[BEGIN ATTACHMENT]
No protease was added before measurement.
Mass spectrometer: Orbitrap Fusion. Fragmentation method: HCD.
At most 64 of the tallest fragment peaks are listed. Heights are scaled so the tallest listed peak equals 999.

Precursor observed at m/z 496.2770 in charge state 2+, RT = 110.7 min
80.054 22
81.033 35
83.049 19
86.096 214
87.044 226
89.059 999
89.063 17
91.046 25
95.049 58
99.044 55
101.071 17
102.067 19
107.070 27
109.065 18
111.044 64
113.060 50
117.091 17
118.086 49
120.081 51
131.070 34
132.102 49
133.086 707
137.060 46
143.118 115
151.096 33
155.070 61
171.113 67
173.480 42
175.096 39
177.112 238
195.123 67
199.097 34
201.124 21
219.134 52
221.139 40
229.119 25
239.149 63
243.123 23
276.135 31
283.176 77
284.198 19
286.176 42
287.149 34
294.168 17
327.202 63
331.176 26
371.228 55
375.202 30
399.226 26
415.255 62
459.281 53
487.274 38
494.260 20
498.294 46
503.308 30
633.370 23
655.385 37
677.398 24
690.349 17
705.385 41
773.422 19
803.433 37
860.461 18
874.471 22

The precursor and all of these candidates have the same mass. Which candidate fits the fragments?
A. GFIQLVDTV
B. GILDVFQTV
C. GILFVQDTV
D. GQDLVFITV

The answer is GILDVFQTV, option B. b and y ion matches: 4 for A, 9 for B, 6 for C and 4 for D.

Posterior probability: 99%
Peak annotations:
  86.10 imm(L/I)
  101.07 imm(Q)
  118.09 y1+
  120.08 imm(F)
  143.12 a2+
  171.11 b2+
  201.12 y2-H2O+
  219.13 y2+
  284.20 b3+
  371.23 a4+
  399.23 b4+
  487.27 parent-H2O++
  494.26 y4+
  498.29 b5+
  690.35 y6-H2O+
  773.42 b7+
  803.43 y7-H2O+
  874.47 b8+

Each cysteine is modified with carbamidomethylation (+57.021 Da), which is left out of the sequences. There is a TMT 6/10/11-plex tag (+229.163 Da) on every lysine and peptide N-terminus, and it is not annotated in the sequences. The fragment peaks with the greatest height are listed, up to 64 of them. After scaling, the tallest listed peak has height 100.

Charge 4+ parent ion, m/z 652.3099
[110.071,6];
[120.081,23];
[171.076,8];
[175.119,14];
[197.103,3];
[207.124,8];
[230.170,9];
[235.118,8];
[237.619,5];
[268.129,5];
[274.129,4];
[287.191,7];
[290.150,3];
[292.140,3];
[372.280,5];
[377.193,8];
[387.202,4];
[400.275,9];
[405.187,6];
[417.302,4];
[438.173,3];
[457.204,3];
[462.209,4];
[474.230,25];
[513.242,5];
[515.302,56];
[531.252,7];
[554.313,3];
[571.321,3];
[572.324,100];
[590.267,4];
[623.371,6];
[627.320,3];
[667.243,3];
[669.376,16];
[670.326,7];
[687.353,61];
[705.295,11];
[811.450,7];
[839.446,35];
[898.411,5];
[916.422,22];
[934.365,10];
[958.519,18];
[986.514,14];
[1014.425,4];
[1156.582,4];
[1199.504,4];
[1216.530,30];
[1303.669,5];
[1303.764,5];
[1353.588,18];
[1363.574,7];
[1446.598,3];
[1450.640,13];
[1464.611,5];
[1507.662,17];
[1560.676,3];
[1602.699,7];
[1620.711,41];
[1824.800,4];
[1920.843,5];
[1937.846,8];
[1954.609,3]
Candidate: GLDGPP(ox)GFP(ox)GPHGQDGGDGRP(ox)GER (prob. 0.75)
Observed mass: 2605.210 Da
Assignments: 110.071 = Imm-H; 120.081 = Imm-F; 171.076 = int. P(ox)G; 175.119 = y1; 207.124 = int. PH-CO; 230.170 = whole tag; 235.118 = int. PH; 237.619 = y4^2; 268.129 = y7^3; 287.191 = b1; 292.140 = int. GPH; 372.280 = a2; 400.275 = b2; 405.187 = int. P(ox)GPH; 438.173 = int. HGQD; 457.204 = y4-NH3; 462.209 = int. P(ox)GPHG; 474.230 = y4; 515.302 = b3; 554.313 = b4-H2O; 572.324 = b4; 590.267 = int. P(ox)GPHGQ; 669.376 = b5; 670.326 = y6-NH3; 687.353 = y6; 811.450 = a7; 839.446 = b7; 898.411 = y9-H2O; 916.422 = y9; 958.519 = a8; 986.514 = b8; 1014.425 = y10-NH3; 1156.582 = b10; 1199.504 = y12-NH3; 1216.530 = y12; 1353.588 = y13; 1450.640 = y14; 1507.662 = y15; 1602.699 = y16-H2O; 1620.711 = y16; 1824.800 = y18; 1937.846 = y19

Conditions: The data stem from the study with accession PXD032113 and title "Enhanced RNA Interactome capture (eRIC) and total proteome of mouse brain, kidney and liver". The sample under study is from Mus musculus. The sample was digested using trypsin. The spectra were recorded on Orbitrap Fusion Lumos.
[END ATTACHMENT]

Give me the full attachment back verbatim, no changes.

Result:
No protease was added before measurement.
Mass spectrometer: Orbitrap Fusion. Fragmentation method: HCD.
At most 64 of the tallest fragment peaks are listed. Heights are scaled so the tallest listed peak equals 999.

Precursor observed at m/z 496.2770 in charge state 2+, RT = 110.7 min
80.054 22
81.033 35
83.049 19
86.096 214
87.044 226
89.059 999
89.063 17
91.046 25
95.049 58
99.044 55
101.071 17
102.067 19
107.070 27
109.065 18
111.044 64
113.060 50
117.091 17
118.086 49
120.081 51
131.070 34
132.102 49
133.086 707
137.060 46
143.118 115
151.096 33
155.070 61
171.113 67
173.480 42
175.096 39
177.112 238
195.123 67
199.097 34
201.124 21
219.134 52
221.139 40
229.119 25
239.149 63
243.123 23
276.135 31
283.176 77
284.198 19
286.176 42
287.149 34
294.168 17
327.202 63
331.176 26
371.228 55
375.202 30
399.226 26
415.255 62
459.281 53
487.274 38
494.260 20
498.294 46
503.308 30
633.370 23
655.385 37
677.398 24
690.349 17
705.385 41
773.422 19
803.433 37
860.461 18
874.471 22

The precursor and all of these candidates have the same mass. Which candidate fits the fragments?
A. GFIQLVDTV
B. GILDVFQTV
C. GILFVQDTV
D. GQDLVFITV

The answer is GILDVFQTV, option B. b and y ion matches: 4 for A, 9 for B, 6 for C and 4 for D.

Posterior probability: 99%
Peak annotations:
  86.10 imm(L/I)
  101.07 imm(Q)
  118.09 y1+
  120.08 imm(F)
  143.12 a2+
  171.11 b2+
  201.12 y2-H2O+
  219.13 y2+
  284.20 b3+
  371.23 a4+
  399.23 b4+
  487.27 parent-H2O++
  494.26 y4+
  498.29 b5+
  690.35 y6-H2O+
  773.42 b7+
  803.43 y7-H2O+
  874.47 b8+

Each cysteine is modified with carbamidomethylation (+57.021 Da), which is left out of the sequences. There is a TMT 6/10/11-plex tag (+229.163 Da) on every lysine and peptide N-terminus, and it is not annotated in the sequences. The fragment peaks with the greatest height are listed, up to 64 of them. After scaling, the tallest listed peak has height 100.

Charge 4+ parent ion, m/z 652.3099
[110.071,6];
[120.081,23];
[171.076,8];
[175.119,14];
[197.103,3];
[207.124,8];
[230.170,9];
[235.118,8];
[237.619,5];
[268.129,5];
[274.129,4];
[287.191,7];
[290.150,3];
[292.140,3];
[372.280,5];
[377.193,8];
[387.202,4];
[400.275,9];
[405.187,6];
[417.302,4];
[438.173,3];
[457.204,3];
[462.209,4];
[474.230,25];
[513.242,5];
[515.302,56];
[531.252,7];
[554.313,3];
[571.321,3];
[572.324,100];
[590.267,4];
[623.371,6];
[627.320,3];
[667.243,3];
[669.376,16];
[670.326,7];
[687.353,61];
[705.295,11];
[811.450,7];
[839.446,35];
[898.411,5];
[916.422,22];
[934.365,10];
[958.519,18];
[986.514,14];
[1014.425,4];
[1156.582,4];
[1199.504,4];
[1216.530,30];
[1303.669,5];
[1303.764,5];
[1353.588,18];
[1363.574,7];
[1446.598,3];
[1450.640,13];
[1464.611,5];
[1507.662,17];
[1560.676,3];
[1602.699,7];
[1620.711,41];
[1824.800,4];
[1920.843,5];
[1937.846,8];
[1954.609,3]
Candidate: GLDGPP(ox)GFP(ox)GPHGQDGGDGRP(ox)GER (prob. 0.75)
Observed mass: 2605.210 Da
Assignments: 110.071 = Imm-H; 120.081 = Imm-F; 171.076 = int. P(ox)G; 175.119 = y1; 207.124 = int. PH-CO; 230.170 = whole tag; 235.118 = int. PH; 237.619 = y4^2; 268.129 = y7^3; 287.191 = b1; 292.140 = int. GPH; 372.280 = a2; 400.275 = b2; 405.187 = int. P(ox)GPH; 438.173 = int. HGQD; 457.204 = y4-NH3; 462.209 = int. P(ox)GPHG; 474.230 = y4; 515.302 = b3; 554.313 = b4-H2O; 572.324 = b4; 590.267 = int. P(ox)GPHGQ; 669.376 = b5; 670.326 = y6-NH3; 687.353 = y6; 811.450 = a7; 839.446 = b7; 898.411 = y9-H2O; 916.422 = y9; 958.519 = a8; 986.514 = b8; 1014.425 = y10-NH3; 1156.582 = b10; 1199.504 = y12-NH3; 1216.530 = y12; 1353.588 = y13; 1450.640 = y14; 1507.662 = y15; 1602.699 = y16-H2O; 1620.711 = y16; 1824.800 = y18; 1937.846 = y19

Conditions: The data stem from the study with accession PXD032113 and title "Enhanced RNA Interactome capture (eRIC) and total proteome of mouse brain, kidney and liver". The sample under study is from Mus musculus. The sample was digested using trypsin. The spectra were recorded on Orbitrap Fusion Lumos.